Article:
As he moves forward, Obama will follow the plan laid out in his campaign.
It calls for government, employers, families and individuals to keep sharing financial responsibility for health care. The approach would overhaul the health insurance market, particularly for self-employed people and small businesses. It would set up a national insurance purchasing "exchange" through which people would be guaranteed access to private health insurance or the choice of a new public plan.
Obama sees coverage for all as a goal to be reached in steps. His plan would not require every individual to purchase insurance. The estimated cost is about $90 billion a year, to start with.
The plan might sound simple in a brief summary, but it's not. Potential dealbreakers lurk at every turn.
Many liberals can't get excited about doing battle for just a promise -- not an immediate guarantee -- of coverage for all.
Conservatives and insurance companies fear that a public plan offered to workers and their families could become the gateway for Canada-style government health care for all.
Employers, hospitals, doctors and drug companies worry that the government's already pervasive influence in health care will become stifling.
The initial work has fallen to the Senate, where Democratic Sens. Max Baucus of Montana and Edward Kennedy of Massachusetts want to present a bill by the summer.
Baucus is chairman of the Senate Finance Committee, which oversees Medicare and taxes. Kennedy, who is under treatment for brain cancer, leads the Senate health committee. He has pursued the goal of coverage for all his entire career and doesn't want this opportunity to slip away.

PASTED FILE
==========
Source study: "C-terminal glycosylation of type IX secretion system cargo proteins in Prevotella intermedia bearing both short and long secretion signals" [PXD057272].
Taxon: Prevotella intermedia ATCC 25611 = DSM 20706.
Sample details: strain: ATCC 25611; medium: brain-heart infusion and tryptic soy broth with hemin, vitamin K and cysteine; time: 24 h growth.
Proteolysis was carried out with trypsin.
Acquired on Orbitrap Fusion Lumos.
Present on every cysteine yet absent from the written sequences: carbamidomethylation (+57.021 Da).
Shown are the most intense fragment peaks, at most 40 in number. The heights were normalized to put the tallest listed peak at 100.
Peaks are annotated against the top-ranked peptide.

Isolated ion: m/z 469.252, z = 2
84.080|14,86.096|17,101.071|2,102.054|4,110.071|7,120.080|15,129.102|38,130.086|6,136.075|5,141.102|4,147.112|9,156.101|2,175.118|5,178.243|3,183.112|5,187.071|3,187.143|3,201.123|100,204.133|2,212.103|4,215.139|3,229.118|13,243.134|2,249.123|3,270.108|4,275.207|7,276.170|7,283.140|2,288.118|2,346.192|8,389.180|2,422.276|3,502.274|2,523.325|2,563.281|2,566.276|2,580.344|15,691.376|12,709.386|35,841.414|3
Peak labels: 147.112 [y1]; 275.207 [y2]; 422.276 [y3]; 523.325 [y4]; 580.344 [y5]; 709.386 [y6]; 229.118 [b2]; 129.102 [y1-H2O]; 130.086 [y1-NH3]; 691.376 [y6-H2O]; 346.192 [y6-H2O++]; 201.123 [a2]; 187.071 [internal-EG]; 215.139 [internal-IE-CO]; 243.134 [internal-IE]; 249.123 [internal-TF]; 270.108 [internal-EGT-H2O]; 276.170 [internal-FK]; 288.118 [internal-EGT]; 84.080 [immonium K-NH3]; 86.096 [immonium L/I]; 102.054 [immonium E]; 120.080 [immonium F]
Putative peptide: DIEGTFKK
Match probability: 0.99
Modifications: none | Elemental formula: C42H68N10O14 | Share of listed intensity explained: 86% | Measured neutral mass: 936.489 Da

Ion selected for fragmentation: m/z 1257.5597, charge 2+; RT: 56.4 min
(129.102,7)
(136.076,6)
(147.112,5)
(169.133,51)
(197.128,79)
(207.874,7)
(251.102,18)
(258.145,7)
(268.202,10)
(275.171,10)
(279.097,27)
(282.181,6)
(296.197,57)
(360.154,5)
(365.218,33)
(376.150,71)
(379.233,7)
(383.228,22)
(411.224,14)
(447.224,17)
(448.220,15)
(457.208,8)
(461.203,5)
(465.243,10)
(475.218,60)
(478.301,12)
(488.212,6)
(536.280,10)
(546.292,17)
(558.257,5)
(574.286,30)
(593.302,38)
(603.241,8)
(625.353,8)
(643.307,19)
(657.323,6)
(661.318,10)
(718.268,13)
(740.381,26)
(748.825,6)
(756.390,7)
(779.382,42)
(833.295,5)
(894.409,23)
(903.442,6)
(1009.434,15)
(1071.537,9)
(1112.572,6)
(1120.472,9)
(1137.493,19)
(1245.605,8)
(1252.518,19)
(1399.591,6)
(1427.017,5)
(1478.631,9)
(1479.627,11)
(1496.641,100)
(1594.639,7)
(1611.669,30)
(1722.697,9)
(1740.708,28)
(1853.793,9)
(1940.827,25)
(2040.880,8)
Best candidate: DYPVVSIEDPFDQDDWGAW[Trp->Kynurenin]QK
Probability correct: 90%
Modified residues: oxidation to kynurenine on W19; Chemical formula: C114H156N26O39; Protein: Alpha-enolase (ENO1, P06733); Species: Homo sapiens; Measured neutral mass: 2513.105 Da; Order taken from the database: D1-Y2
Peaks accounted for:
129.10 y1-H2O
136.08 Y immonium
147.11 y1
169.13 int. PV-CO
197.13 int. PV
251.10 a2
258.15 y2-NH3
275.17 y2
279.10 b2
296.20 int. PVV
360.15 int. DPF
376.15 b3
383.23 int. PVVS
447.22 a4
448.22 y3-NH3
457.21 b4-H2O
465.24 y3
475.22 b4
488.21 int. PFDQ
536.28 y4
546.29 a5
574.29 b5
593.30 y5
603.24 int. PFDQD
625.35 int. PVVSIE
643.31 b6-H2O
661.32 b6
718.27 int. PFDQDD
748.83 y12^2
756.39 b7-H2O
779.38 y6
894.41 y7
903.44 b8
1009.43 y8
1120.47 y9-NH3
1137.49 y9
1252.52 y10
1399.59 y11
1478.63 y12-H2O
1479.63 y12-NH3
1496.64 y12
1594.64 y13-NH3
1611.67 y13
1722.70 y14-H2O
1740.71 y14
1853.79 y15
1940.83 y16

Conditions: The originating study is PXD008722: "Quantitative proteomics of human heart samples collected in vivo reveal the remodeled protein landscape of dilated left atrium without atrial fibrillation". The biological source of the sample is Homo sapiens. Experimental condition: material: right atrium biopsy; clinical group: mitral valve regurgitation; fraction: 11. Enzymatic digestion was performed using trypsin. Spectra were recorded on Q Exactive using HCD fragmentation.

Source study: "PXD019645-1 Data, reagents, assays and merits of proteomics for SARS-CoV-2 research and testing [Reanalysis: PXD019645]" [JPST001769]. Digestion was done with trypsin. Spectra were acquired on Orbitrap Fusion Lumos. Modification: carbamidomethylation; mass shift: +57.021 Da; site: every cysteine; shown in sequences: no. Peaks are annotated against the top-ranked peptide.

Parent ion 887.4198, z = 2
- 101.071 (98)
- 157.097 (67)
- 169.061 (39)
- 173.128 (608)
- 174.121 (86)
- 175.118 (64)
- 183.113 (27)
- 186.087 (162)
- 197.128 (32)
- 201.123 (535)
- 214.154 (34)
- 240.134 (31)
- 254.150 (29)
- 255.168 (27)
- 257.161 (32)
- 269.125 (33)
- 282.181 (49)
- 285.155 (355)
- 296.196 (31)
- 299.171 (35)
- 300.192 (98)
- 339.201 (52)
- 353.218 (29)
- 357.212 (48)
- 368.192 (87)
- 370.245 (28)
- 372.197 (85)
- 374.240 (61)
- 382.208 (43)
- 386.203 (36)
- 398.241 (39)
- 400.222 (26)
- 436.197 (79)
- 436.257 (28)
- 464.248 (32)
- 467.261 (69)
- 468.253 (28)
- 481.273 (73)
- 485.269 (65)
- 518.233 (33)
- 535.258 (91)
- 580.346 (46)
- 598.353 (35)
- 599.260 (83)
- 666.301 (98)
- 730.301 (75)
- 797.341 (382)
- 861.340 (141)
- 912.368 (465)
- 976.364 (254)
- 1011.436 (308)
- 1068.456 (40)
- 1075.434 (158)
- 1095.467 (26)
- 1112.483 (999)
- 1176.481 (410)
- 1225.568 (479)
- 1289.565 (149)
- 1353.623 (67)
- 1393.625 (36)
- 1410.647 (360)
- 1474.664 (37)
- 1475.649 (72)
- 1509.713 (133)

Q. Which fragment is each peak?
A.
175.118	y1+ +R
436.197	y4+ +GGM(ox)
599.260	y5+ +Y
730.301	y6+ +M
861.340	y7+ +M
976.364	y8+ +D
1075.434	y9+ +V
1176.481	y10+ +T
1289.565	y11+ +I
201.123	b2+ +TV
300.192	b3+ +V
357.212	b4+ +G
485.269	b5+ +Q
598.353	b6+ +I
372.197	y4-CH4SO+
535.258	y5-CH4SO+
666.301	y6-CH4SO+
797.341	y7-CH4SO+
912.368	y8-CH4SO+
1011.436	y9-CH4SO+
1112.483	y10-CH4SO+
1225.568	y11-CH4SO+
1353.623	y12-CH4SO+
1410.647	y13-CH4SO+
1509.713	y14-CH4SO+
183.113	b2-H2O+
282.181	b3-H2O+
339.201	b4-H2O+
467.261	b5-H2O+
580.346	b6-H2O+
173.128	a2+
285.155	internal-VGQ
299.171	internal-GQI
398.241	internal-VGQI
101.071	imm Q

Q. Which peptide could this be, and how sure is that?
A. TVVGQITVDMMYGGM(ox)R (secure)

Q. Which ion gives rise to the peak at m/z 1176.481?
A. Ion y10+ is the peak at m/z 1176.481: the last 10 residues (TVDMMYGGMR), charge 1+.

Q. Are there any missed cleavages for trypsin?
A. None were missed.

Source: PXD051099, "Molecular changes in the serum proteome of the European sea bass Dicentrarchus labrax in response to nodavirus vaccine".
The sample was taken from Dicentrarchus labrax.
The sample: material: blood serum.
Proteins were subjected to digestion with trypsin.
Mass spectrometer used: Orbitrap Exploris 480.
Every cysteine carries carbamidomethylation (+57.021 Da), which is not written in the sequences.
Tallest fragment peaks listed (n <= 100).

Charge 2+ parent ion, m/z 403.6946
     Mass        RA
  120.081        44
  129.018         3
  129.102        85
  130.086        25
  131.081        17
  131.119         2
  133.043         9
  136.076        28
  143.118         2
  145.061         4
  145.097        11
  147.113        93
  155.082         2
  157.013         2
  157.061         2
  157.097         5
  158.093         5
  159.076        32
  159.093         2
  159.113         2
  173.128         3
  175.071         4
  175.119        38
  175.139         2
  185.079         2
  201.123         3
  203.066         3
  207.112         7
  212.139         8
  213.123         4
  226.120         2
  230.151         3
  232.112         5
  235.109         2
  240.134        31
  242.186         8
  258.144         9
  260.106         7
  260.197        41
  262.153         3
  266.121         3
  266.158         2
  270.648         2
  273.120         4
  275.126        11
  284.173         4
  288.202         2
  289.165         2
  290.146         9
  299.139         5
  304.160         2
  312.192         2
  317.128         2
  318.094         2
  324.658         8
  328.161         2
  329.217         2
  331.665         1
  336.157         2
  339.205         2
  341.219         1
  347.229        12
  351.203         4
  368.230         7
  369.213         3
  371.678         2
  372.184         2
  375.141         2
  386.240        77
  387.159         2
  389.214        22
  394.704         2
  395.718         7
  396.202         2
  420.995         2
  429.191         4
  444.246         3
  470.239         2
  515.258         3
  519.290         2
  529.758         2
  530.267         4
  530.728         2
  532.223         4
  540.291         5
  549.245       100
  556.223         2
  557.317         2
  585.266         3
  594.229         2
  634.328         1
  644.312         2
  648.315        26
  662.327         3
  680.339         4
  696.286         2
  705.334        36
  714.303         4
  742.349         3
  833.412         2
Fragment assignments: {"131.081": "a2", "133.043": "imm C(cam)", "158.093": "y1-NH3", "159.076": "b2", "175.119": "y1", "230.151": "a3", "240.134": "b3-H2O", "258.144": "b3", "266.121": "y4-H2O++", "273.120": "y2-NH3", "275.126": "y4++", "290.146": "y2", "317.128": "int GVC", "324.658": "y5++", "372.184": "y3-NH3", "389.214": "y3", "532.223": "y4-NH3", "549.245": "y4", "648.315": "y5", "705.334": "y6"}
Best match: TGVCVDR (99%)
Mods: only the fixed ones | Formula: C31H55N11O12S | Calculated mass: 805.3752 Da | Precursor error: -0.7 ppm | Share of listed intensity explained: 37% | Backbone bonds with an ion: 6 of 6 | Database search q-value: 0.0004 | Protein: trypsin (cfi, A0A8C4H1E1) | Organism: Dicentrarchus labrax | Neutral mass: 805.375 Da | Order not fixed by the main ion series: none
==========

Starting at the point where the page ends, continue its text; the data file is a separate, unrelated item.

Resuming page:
Baucus has already outlined a plan that differs in some key details from Obama's. For example, it contemplates taxing some health insurance benefits to raise money for expanded coverage. That's an idea Obama has rejected but one that certain Republicans favor.
It takes 60 votes to get a bill through the Senate, and Democrats don't have them.
In the House, the effort seems to be moving more slowly. Senior aides from leadership offices and committees are talking. Rep. Henry Waxman, D-Calif., chairman of the House Energy and Commerce Committee, is expected to take a leading role.
Some experts believe the issue is too complicated to try to accomplish in one year and one bill.
Watching and waiting are people such as Robyn Perry, 56, of Lake Worth, Fla., who recently lost a job with health benefits. She has struggled to find coverage now that she is self-employed. Private plans are either too expensive or won't take her because she had a ministroke several years ago. A plan sponsored by local government accepted her, but won't cover her outside her county.
"Something has to be done," said Perry. "I work. I make decent money. But I still can't get coverage. I would really like to find a normal health insurance plan that would cover me wherever I get sick, not just in Palm Beach County."